A behind-the-scenes look at Orange County's political life : 'Pork' in Anti-Crime Bill Is Too Much to Swallow for Local Lawmakers

Did inaction speak louder than words?: The conservative Orange County congressional delegation would win the prize on any given day for its anti-crime rhetoric. But the local congressmen--Rep. Christopher Cox (R-Newport Beach), Rep. Robert K. Dornan (R-Garden Grove), Rep. Jay C. Kim (R-Diamond Bar), Rep. Ron Packard (R-Carlsbad), Rep. Dana Rohrabacher (R-Huntington Beach), and Rep. Ed Royce (R-Fullerton)--voted last week to block a final House vote on a $33-billion anti-crime bill. Royce supported the package last spring when it was first approved by the House.

Republicans contended that there was too much "pork" and not enough money for prisons. (The bill included $10.5 billion for prisons and $7.6 billion for crime-prevention programs. But it also contained a controversial ban on assault-style firearms).

"I think people would be delighted (with the bill) if we just took out the $9 billion in pork," Cox said, says that Republicans really want to vote for a crime bill.

There was an irony in Dornan's vote. He called the legislation a "remarkable travesty," even though it included his proposal for a Police Corps--a program he has sought since 1989--which would provide a four-year college education in return for four years of service on a state or local police force.


Democratic response: Some of the local Democrats challenging the incumbent Republican congressmen wasted no time in criticizing the vote against the crime bill.

* Royce's challenger in the 39th Congressional District, R.O. Davis of Buena Park, said Royce "flip-flopped," adding: "The American people are tired of being flimflammed. The safety of our citizens is a paramount duty of government."

* In the 41st Congressional District, Kim's challenger, Ed Tessier of Pomona, said: "Rep. Kim has put his personal popularity with Washington bigwigs and his own political future above the safety and protection of his constituents" by following the Republican leadership.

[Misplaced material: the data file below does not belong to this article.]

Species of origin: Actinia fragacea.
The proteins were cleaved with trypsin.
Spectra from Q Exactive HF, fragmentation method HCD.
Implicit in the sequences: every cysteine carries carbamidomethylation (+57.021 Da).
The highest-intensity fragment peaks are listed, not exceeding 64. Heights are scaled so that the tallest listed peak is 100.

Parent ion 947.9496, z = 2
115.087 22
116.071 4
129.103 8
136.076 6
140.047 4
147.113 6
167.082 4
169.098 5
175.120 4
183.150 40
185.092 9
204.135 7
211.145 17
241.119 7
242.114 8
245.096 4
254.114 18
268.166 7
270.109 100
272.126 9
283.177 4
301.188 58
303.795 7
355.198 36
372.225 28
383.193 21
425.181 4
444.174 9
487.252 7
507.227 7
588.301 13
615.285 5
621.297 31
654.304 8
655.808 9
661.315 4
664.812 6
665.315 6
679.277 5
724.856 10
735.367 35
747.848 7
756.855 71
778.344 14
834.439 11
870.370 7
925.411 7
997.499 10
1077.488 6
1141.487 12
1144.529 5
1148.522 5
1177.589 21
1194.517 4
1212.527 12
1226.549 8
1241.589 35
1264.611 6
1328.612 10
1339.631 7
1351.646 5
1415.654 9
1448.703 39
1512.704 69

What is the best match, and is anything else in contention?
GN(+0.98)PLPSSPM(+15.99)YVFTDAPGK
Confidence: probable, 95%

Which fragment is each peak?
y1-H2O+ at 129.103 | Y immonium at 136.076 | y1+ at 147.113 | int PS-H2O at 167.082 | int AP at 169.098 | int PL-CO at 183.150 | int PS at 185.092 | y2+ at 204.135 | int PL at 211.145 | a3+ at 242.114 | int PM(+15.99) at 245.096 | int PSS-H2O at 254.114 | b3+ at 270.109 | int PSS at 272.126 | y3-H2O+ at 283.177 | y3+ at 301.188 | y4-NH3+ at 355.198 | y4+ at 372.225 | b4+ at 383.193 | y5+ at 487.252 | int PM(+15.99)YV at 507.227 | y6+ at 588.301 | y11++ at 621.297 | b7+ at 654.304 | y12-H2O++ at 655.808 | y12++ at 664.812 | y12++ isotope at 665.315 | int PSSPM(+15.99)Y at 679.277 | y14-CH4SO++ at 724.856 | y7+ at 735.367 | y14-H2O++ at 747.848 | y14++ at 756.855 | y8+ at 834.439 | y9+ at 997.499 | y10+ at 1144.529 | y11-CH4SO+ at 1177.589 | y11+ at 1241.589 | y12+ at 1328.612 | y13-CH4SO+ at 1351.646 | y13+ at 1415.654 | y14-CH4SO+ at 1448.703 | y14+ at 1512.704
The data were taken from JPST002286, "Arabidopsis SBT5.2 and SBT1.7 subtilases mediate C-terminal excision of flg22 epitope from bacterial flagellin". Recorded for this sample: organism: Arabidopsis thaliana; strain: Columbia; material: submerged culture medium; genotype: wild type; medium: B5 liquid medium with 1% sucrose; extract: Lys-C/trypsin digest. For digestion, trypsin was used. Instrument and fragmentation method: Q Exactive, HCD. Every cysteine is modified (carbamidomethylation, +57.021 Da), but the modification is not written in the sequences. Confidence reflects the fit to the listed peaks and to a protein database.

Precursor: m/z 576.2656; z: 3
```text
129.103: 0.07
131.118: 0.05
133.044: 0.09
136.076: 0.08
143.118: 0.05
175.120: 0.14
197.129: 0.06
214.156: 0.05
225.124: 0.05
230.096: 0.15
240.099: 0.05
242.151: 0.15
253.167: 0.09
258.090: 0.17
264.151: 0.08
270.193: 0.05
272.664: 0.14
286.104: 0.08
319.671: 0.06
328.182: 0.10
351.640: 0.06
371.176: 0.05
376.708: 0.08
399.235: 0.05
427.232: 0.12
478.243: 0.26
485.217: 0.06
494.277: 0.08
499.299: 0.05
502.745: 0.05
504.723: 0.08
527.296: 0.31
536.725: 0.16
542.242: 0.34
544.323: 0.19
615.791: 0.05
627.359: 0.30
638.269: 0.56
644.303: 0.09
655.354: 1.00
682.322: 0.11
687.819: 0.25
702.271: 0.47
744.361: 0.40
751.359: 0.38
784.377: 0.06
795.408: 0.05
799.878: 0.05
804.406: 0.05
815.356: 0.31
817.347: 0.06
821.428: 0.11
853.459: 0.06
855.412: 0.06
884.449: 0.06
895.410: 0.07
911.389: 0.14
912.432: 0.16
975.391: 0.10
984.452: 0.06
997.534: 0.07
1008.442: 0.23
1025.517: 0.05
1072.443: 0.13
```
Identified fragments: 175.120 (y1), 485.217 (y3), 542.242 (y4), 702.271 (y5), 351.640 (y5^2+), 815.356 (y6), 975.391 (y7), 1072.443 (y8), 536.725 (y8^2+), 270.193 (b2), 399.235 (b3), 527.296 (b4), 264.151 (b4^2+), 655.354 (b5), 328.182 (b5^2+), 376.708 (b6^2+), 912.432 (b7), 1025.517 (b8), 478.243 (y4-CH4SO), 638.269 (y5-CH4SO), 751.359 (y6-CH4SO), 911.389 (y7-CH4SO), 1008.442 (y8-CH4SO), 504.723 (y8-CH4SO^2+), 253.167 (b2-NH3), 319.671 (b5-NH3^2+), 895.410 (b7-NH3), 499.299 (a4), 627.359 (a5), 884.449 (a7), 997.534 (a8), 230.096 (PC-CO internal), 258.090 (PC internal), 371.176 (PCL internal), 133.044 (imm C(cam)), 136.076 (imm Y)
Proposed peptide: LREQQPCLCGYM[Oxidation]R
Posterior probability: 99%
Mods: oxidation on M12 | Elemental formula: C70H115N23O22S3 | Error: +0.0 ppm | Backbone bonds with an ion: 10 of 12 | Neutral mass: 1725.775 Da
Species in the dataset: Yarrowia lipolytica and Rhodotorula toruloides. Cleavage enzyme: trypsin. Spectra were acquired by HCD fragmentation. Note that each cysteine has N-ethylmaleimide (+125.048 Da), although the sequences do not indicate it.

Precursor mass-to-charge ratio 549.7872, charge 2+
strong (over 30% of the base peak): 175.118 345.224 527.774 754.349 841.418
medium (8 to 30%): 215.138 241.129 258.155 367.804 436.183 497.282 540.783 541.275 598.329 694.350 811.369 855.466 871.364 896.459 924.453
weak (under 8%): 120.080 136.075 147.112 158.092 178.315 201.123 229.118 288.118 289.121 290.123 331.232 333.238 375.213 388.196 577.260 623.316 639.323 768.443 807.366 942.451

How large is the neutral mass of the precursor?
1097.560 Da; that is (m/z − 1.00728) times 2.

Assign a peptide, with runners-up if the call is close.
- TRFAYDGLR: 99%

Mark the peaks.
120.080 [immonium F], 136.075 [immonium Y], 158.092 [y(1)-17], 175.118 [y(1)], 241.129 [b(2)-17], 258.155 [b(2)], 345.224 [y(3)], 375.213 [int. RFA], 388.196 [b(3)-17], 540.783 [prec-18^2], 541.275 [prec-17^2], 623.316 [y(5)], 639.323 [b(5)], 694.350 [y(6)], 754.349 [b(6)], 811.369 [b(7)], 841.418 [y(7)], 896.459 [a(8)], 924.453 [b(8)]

* Mike Farber of Santa Ana, who is trying to unseat Dornan in the 46th Congressional District, called the vote "the latest example of (Dornan's) dismal record on crime and law enforcement."

* Gary Kingsbury of Irvine, who is running in the 47th Congressional District against Cox, said: "While our constituents scream for more controls on criminals and to make our neighborhoods, homes, and schools safe, Chris Cox voted against the crime bill in Congress and with his National Rifle Assn. supporters."


Empty pockets: Beset by personal financial problems, a costly divorce and legal disputes, Orange County political consultant Harvey A. Englander voluntarily filed for bankruptcy last week. Englander, who faces debts of up to $900,000, sought protection under Chapter 7 of the U.S. Bankruptcy Code, which provides for liquidation of his assets to pay back his creditors as much as possible.

Englander's consulting firm, The Englander Group, is still in business after recently merging with The Kamber Group, a large Washington-based public relations firm.

"Like Mark Twain said, the rumors of my demise have been greatly exaggerated. I'm still here and greatly active," Englander said.


Surf's not up: When election time rolls around, politicians go to great lengths to find a photogenic prop that hits home with voters.

Now comes Assemblyman Tom Umberg (D-Garden Grove), who wants to become the state's next attorney general. For an invitation to his "Beach Bash" at Monarch Bay Club Thursday at 6 p.m., Umberg--who normally isn't caught dead without a necktie--posed in front of the Huntington Beach Pier in a wet suit, neon-colored sunglasses and holding a surfboard.

Before we all start calling Umberg a gnarly, tubular politician, let's face the facts--this dude doesn't surf. George Urch, Umberg's campaign manager, explains that the candidate's staff borrowed the board and wet suit from a Huntington Beach surf shop just for the photo.

"I would not now nor would I ever claim he's a professional surfer," Urch said with a chuckle, adding that a staffer had to urge Umberg to take off his wingtips for the photo. "We're trying to loosen him up a little."


Rappin' Marian: State Sen. Marian Bergeson (R-Newport Beach) is known for her ability to rap a bill through the Legislature, not for rap music. But the lawmaker and three other Senate colleagues dressed up last week in gangster attire, including backward baseball caps and sunglasses, and belted out a tune in honor of retiring Sen. David A. Roberti (D-Van Nuys), the former top Democrat in the Senate. The normally demure Bergeson joined Sens. Diane Watson (D-Los Angeles), Lucy Killea (I-San Diego) and Teresa Hughes (D-Inglewood). Calling themselves "Dames Under the Dome," they performed imitation rap music. A sample: "David talked the right thing. David did the right thing./Whatta man, whatta man, whatta man. Oooooo, Ahaah." MTV isn't calling.


Monday: Republican U.S. Senate candidate Mike Huffington speaks to the Orange County Republican Central Committee meeting at 7 p.m. at the Westin South Coast Plaza hotel in Costa Mesa.

Wednesday: Friends of Gil Ferguson committee holds a fund-raising dinner with the "Phantom of the Opera" at the Orange County Performing Arts Center in Costa Mesa. The dinner begins at 5:30 p.m. and the show follows at 8:30 p.m.

Compiled by Times political writer Gebe Martinez, with contributions from staff writers Eric Bailey and Dan Weikel.

Politics '94 appears every Sunday.

Copyright © 2019, Los Angeles Times
EDITION: California | U.S. & World